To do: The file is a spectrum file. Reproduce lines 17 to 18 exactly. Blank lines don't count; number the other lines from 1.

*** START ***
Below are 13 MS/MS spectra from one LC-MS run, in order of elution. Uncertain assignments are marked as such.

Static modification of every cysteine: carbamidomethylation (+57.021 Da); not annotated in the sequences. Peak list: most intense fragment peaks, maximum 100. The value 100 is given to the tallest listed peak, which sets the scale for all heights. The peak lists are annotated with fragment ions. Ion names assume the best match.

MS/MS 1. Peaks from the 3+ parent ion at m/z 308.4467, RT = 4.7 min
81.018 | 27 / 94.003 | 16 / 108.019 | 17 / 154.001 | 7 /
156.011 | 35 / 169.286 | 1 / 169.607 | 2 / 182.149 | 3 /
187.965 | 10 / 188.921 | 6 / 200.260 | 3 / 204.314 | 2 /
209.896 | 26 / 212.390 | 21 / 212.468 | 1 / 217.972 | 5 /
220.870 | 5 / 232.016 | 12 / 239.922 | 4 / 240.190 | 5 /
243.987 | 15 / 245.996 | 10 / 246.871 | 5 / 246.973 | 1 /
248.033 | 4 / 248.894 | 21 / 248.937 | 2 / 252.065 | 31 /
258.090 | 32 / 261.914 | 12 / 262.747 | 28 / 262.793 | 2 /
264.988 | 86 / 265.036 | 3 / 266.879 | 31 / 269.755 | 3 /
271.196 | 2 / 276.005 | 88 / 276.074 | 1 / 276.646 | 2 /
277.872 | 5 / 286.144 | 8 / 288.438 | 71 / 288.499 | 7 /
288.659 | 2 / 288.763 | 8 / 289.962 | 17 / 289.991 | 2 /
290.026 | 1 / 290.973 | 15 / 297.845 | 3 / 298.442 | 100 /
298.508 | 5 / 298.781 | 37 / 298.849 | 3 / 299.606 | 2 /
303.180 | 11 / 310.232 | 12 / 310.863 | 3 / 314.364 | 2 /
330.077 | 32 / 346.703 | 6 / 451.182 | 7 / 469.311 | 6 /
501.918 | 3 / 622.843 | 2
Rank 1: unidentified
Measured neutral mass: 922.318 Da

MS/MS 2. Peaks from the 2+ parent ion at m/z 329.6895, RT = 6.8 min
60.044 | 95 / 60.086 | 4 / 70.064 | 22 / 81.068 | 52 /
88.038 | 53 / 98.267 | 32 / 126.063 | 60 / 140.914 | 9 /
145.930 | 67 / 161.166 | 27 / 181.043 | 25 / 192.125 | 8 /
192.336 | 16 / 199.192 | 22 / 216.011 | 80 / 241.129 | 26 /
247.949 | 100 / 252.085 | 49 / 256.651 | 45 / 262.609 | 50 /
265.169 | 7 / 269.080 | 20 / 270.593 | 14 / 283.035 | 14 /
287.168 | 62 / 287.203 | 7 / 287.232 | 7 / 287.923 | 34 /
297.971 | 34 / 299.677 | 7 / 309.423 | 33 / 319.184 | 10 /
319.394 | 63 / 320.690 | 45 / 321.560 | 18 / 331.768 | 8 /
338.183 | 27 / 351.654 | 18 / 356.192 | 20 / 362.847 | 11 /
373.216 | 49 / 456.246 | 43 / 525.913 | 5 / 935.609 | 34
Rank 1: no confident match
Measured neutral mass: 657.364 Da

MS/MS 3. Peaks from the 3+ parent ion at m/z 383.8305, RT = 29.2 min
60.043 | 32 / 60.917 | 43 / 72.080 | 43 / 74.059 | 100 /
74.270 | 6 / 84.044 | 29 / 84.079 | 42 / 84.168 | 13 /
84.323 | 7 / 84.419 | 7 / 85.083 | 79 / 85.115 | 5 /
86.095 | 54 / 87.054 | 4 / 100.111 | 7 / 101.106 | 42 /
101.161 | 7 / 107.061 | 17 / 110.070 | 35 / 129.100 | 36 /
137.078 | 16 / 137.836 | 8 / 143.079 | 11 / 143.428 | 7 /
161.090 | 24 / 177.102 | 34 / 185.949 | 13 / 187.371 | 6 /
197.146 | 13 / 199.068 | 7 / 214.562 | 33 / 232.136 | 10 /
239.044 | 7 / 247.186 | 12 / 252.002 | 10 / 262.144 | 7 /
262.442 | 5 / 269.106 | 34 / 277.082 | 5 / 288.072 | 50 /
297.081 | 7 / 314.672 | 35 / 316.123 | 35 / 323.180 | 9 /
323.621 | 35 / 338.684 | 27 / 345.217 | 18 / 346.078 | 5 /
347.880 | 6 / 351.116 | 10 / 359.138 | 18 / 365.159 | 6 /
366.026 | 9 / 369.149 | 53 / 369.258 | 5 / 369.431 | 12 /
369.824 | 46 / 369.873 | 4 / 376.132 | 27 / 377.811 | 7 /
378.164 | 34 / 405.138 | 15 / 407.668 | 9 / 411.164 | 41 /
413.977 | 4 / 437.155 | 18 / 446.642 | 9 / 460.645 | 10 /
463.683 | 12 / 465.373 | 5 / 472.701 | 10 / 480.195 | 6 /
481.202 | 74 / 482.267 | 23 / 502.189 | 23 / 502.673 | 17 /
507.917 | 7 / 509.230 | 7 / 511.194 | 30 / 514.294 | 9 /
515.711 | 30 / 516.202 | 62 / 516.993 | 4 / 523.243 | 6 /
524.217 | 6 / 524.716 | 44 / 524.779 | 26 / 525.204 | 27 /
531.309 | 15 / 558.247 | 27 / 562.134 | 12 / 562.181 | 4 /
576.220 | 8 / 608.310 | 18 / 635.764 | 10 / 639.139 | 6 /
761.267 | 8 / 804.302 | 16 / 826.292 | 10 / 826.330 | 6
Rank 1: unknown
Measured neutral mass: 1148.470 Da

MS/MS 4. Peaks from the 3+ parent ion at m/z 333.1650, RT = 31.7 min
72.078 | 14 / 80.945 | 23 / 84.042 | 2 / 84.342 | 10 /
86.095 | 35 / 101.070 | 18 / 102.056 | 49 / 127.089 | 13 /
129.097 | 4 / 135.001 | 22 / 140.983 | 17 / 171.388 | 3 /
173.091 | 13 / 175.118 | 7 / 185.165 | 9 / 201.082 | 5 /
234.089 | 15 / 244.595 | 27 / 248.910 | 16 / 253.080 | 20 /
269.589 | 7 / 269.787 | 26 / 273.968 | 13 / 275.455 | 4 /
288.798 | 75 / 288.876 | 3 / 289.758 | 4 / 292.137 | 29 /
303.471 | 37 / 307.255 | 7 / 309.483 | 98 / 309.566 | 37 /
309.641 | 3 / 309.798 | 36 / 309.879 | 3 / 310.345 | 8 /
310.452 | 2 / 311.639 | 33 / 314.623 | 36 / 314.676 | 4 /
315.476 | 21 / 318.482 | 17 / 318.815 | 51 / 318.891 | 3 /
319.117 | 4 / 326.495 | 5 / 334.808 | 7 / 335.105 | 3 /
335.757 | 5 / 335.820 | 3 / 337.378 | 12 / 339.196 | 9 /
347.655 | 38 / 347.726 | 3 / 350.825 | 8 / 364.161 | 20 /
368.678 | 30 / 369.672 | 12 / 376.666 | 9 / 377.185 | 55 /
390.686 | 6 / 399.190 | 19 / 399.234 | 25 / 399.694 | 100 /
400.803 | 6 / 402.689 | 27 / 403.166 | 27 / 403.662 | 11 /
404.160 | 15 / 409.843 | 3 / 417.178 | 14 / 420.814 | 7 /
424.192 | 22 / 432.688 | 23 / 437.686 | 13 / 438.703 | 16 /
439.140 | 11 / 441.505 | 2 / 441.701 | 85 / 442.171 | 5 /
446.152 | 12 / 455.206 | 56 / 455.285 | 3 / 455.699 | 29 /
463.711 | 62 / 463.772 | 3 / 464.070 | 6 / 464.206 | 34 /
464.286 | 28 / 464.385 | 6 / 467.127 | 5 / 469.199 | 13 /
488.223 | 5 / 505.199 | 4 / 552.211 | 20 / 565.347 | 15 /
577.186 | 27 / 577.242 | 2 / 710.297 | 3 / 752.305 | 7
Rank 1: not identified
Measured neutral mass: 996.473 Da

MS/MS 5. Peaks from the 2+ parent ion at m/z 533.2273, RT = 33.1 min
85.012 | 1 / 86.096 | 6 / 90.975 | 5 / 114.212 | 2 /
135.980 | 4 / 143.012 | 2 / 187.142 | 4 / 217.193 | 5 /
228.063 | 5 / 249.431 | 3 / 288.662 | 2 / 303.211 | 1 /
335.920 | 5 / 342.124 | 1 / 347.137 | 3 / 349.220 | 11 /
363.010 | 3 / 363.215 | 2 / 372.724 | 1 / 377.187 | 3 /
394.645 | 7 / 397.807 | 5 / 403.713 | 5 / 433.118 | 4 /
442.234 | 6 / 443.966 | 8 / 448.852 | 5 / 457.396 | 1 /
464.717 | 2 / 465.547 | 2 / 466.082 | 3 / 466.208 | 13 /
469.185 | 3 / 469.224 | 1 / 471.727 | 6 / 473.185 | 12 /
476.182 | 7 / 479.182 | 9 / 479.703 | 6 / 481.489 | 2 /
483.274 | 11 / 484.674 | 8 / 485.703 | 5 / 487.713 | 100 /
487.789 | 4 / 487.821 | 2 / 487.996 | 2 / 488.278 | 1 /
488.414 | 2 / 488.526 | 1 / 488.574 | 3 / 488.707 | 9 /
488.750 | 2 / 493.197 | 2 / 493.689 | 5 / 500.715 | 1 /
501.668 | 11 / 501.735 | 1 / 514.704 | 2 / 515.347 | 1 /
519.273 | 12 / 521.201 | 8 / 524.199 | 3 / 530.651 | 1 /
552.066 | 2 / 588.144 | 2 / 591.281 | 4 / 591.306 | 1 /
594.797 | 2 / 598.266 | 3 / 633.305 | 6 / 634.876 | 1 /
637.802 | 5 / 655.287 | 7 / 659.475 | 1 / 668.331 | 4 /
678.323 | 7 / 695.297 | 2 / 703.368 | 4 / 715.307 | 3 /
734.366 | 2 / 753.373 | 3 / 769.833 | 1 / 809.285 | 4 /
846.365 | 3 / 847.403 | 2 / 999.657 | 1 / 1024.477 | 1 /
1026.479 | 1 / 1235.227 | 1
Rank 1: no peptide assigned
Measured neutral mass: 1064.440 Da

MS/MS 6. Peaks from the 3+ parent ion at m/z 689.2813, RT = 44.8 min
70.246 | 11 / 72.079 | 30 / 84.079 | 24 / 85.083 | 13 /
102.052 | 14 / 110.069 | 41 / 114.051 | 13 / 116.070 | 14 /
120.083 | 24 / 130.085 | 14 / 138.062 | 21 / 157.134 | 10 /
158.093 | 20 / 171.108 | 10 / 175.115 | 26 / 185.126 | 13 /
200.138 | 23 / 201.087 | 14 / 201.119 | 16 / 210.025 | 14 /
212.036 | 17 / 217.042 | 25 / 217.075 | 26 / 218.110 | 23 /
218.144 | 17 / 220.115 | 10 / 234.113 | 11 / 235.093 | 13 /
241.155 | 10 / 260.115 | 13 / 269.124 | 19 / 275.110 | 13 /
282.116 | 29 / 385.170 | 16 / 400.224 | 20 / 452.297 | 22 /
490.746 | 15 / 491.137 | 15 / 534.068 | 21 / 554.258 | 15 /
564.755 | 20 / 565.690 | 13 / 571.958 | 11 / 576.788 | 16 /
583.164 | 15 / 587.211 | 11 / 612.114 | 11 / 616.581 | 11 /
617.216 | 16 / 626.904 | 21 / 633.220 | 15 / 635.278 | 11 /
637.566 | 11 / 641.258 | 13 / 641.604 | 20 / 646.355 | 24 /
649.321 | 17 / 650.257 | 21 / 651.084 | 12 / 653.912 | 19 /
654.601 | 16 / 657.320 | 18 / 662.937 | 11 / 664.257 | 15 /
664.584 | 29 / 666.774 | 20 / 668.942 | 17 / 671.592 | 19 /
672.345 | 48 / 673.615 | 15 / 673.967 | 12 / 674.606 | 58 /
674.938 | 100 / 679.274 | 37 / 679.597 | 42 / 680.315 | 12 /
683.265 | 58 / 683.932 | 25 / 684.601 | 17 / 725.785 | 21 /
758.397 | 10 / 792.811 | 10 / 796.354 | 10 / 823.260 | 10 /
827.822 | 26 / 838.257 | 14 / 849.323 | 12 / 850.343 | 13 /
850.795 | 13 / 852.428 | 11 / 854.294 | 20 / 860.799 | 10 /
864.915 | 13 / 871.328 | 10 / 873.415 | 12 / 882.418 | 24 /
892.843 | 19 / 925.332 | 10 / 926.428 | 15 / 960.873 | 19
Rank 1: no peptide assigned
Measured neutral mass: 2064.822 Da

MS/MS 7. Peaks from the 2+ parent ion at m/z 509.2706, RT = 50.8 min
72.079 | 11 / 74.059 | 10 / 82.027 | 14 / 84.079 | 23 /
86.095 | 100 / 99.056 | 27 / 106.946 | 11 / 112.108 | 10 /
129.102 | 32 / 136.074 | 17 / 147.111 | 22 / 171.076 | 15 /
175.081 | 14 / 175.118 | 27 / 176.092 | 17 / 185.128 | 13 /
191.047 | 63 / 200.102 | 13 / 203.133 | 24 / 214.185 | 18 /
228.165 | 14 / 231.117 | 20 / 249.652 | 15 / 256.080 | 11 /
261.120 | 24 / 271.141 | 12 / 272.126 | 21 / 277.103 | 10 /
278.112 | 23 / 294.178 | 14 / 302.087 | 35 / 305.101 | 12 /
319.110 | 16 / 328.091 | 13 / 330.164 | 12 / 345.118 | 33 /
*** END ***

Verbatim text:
298.508 | 5 / 298.781 | 37 / 298.849 | 3 / 299.606 | 2 /
303.180 | 11 / 310.232 | 12 / 310.863 | 3 / 314.364 | 2 /